Dec 2 '06 #8

P: n/a

Rolf Magnus wrote:
Kai-Uwe Bux wrote:
Steven T. Hatton wrote:
I didn't think this was possible in C++. I don't believe Stroustrup
mentions this anywhere in TC++PL(SE). I've never seen it used in code
that I can recall. Is this feature widely supported?
It is in the standard [9.8]. If you find a compiler that does not support
it, the compiler is not compliant.

Is it used?
Sometimes. I think, the feature is of limited use since templates do not
mesh very nicely with local classes.

To be more precise: A local class can't be a template argument, which is
quite unfortunate, since that would be the only reason to define local
classes that I can think of.
Yeah, I find that rather annoying.

Dec 2 '06 #9

P: n/a
"David Harmon" <so****@netcom.comwrote in message
news:46****************@news.west.earthlink.net...
On Sat, 02 Dec 2006 11:21:38 +0100 in comp.lang.c++, Rolf Magnus
<ra******@t-online.dewrote,
>>To be more precise: A local class can't be a template argument, which is
quite unfortunate, since that would be the only reason to define local
classes that I can think of.

What _were_ they thinking?
Yeah, I've been bitten by that before, wondering why my simple code wouldn't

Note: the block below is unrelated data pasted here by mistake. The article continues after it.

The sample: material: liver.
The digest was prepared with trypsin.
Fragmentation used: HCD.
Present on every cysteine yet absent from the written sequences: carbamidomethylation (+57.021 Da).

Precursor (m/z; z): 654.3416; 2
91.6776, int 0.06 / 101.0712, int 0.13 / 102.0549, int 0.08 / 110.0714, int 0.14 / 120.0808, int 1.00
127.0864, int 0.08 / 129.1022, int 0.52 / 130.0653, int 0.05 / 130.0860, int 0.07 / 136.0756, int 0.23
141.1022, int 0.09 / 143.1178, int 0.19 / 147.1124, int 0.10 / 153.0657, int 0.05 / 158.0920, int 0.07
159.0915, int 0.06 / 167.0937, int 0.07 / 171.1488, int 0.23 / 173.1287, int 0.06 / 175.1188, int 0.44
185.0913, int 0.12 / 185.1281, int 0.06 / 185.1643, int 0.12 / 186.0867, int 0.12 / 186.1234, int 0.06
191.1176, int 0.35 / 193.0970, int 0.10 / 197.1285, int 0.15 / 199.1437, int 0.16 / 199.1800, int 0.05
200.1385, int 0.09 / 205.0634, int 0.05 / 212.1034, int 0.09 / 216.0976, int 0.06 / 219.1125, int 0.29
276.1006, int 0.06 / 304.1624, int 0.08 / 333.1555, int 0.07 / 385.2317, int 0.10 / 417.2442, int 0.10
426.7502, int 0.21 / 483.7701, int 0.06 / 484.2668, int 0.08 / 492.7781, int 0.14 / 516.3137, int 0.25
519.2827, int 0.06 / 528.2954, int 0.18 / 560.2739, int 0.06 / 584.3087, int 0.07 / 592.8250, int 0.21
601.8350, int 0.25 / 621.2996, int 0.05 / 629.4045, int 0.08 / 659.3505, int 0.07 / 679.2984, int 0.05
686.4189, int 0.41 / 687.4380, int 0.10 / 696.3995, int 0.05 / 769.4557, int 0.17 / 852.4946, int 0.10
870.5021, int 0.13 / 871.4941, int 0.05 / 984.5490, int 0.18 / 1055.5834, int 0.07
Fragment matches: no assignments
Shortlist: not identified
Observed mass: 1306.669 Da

compile. That should be changed, IMO.

That is, this should compile:

#include <vector>
#include <string>

int main()
{
class MyClass
{
std::string Name;
};

std::vector<MyClassMyVector;

return 0;
}

but it won't, unless it's on a nonconforming compiler or they change the
specs.
Dec 3 '06 #10

P: n/a
Frederick Gotham wrote:
Steven T. Hatton:
>I didn't think this was possible in C++. I don't believe Stroustrup
mentions this anywhere in TC++PL(SE). I've never seen it used in code
that
>I can recall. Is this feature widely supported? Is it used?

#include <iostream>
struct Bar {
void f() {
struct Local{Local(){std::cout <<"I am local"<<std::endl; }};
Local l;
}
};


If you don't mind, I'll make that more readable:

struct Bar {

void f()
{
struct Local {